The addresses of lending library members on the Right Bank also reveal that the cosmopolitan cultural milieu that sustained the bookshop was particularly vulnerable. The republic of vanguard arts and letters was headed for a disaster few could imagine until it was too late. Indeed, a large number of the Jewish members of the lending library appear in the Holocaust Survivors and Victims Database. Irene Wissotzky, who contributed to the journal transition and lived at 37 rue Davioud was deported from Drancy on July 19 and died at Auschwitz on July 24, 1942. Maspero died at Buchenwald in 1945. (His son François, a leftist publisher who defied the French government by publishing Frantz Fanon's The Wretched of the Earth in 1961, was active in the Resistance.) Rachel Bespaloff, who lived at 2 rue Gustave Zédé, fled France in 1942 and took up a position at Mount Holyoke College in Massachusetts. She wrote a celebrated essay on the Iliad—republished in 2005 by NYRB Books alongside Simone Weil’s well-known The "Iliad," or the Poem of Force (1939)—before ending her life in 1949. Sarraute was forced to go into hiding because of her Russian Jewish ancestry. As her biographer Ann Jefferson details, Sarraute obtained false papers and lived in the small village of Janvry, where she took in Samuel Beckett after his branch of the Resistance was compromised by an informant.
Sylvia Beach’s assistant Françoise Bernheim, whose heavily inked lending library cards testify to her passion for literature, was likewise interned at Drancy and deported on Transport 59 on September 2, 1943. Her tragically brief correspondence with Beach from various locations in hiding before her arrest, show a closeness between the two women that was particularly affectionate and personal. Sylvia Beach learned in late June of 1945 that Françoise died at Birkenau in December of 1943 at the age of 31.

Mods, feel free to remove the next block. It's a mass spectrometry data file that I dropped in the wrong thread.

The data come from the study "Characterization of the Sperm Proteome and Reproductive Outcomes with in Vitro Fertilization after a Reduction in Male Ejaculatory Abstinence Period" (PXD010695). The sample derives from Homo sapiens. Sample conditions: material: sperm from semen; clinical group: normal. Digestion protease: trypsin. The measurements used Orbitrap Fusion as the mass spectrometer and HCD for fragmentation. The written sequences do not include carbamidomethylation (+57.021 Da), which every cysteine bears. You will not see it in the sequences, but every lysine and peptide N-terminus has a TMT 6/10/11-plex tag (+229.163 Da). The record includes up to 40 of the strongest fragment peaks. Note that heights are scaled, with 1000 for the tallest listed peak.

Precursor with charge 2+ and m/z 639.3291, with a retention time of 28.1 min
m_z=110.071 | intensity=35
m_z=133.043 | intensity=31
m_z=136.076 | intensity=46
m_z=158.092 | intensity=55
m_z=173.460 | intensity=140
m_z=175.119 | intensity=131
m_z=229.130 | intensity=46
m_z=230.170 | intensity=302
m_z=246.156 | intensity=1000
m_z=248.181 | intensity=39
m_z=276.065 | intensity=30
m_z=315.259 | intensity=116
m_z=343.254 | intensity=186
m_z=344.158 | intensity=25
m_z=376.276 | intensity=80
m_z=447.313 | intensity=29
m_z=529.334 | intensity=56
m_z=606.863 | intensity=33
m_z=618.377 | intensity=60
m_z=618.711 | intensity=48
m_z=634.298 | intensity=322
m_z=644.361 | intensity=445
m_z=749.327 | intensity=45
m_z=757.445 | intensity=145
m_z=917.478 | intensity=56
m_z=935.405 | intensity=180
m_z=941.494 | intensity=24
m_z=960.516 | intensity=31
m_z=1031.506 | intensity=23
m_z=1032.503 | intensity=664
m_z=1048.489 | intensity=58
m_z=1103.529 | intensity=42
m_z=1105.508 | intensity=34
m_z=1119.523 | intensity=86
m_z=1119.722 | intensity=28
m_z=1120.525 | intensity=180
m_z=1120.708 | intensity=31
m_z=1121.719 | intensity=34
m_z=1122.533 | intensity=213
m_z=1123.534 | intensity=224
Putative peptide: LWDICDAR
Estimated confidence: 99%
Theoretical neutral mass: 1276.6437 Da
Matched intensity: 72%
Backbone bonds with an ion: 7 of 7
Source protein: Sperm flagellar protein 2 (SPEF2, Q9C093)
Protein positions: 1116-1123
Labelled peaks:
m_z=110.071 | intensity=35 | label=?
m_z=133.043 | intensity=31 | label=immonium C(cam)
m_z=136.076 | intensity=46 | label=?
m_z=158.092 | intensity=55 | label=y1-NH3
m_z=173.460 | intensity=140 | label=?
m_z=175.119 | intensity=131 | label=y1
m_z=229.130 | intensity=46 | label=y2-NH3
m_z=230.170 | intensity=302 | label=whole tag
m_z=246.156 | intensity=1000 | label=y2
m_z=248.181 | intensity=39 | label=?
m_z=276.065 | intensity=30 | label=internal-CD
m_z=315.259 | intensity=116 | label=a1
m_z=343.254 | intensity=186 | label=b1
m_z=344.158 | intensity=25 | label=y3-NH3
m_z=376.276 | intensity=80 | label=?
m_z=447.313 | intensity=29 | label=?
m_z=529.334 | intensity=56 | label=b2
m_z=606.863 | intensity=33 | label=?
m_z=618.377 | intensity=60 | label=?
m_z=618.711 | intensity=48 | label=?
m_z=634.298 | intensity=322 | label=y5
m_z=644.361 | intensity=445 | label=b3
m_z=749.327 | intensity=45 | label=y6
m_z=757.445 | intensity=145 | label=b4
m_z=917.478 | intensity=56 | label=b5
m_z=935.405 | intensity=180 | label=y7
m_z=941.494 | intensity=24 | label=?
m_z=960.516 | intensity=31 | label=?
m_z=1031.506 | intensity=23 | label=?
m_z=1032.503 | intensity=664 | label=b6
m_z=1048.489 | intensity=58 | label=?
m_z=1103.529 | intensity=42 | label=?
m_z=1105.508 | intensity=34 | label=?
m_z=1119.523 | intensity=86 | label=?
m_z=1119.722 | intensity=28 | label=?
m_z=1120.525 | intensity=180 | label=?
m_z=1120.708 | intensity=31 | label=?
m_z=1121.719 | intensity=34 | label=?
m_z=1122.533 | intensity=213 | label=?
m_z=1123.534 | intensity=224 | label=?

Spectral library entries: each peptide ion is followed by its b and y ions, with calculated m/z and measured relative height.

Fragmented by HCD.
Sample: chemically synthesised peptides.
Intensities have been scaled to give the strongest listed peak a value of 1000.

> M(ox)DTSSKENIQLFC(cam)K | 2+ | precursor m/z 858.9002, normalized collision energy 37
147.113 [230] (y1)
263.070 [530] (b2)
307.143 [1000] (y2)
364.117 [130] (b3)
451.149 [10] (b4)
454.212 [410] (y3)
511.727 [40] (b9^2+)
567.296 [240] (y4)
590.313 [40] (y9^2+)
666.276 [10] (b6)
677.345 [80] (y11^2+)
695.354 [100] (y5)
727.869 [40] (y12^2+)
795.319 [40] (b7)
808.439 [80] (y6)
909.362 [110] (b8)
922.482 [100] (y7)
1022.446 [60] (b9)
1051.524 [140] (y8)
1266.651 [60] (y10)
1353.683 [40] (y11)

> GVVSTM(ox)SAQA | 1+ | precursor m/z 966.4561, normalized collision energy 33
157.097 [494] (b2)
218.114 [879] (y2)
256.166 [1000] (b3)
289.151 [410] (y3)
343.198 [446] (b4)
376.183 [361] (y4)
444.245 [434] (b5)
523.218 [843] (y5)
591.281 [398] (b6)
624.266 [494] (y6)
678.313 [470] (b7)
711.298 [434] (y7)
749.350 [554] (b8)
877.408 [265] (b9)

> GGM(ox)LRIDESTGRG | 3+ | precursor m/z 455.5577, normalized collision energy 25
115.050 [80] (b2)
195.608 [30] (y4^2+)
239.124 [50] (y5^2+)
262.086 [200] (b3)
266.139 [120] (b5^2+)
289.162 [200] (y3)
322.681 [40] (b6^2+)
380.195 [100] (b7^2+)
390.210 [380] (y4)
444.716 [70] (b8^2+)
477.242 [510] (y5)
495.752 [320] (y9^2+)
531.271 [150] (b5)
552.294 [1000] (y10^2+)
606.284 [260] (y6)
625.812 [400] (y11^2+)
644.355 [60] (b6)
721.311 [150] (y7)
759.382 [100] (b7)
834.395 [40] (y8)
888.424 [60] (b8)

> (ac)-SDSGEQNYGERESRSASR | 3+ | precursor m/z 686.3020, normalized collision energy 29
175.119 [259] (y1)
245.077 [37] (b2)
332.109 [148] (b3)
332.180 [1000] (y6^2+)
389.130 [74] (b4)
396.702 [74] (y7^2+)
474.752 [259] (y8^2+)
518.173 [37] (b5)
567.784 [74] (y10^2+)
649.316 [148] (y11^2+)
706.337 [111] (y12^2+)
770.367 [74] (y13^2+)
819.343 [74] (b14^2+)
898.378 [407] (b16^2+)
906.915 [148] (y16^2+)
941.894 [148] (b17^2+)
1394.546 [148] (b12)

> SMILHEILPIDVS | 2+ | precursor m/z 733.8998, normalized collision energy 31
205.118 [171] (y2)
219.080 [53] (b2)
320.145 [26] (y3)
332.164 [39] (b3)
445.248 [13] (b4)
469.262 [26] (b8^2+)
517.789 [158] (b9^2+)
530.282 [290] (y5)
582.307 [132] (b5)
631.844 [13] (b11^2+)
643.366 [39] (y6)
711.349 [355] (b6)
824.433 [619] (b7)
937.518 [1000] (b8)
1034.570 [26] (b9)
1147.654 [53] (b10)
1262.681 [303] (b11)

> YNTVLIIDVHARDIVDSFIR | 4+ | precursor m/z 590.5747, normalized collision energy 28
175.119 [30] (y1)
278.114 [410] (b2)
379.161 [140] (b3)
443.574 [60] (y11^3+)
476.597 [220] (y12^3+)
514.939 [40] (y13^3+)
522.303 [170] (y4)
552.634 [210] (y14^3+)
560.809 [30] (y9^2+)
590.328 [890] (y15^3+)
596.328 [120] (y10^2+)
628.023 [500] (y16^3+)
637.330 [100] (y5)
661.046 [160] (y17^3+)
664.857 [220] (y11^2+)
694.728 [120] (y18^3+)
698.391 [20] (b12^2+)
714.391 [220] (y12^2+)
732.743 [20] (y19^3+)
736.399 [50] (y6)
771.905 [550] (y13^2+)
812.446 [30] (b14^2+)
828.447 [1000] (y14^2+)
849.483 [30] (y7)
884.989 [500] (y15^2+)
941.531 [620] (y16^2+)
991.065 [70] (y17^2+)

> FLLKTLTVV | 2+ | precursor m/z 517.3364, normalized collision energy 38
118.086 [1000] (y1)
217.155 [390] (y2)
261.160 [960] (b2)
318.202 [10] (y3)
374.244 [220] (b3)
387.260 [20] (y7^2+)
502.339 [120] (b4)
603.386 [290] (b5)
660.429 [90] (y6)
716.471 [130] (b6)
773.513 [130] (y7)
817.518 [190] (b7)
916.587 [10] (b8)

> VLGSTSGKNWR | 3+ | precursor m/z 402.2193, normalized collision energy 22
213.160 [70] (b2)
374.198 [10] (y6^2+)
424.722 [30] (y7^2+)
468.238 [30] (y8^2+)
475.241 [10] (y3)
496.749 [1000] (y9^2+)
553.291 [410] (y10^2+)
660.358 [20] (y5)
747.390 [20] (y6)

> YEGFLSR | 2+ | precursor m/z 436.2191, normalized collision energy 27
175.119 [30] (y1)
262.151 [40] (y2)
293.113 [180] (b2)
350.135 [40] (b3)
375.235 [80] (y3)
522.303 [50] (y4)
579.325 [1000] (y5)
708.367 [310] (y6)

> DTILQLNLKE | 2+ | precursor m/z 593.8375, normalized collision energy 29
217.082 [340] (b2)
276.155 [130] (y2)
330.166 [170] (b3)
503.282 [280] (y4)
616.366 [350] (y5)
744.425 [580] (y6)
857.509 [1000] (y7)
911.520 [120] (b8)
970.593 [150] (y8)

By looking through the Right Bank addresses, we open the archive to fresh interpretations, casting the social network it represents in a new light. Sorting the addresses doesn’t only illuminate individual lives and relationships; it reveals relays of class, intellectual affiliations, and ethnic markings that we are unlikely to appreciate without analytic tools.
In the end, however, the most significant connection between Shakespeare and Company and the 16th arrondissement is the classic one at the center of the bookshop and lending library’s legacy and cultural mythology. For it was there that Sylvia Beach met James Joyce on July 11, 1920 at a supper held at 34 rue du Bois de Boulogne, in the home of the French poet André Spire. Joyce was invited to Spire’s at the behest of Ludmila Savitzky, a Russian emigré, translator, and habituée of French literary circles, who lived close by at 22 rue de Boulainvilliers. Savitzky, who went on to translate A Portrait of an Artist as a Young Man (1916) into French in 1924, found lodgings for Joyce at number 5 rue de l’Assomption, also in the 16th. This was to be the first of many addresses Joyce would keep in Paris, and it is the one he gave Beach the next day when he paid seven francs for a one-month membership at her newly opened bookshop.
Jesse McCarthy wrote the text of this article. Moacir P. de Sá Pereira created the map. The article uses data from Shakespeare and Company Project Dataset: Lending Library Members, Books, Events, version 1.1.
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Cite this document
“The Literary Right Bank.” Shakespeare and Company Project, version 1.5.6. Center for Digital Humanities, Princeton University. April 5, 2021. http://shakespeareandco.princeton.edu/analysis/2021/04/literary-right-bank/. Accessed November 26, 2022.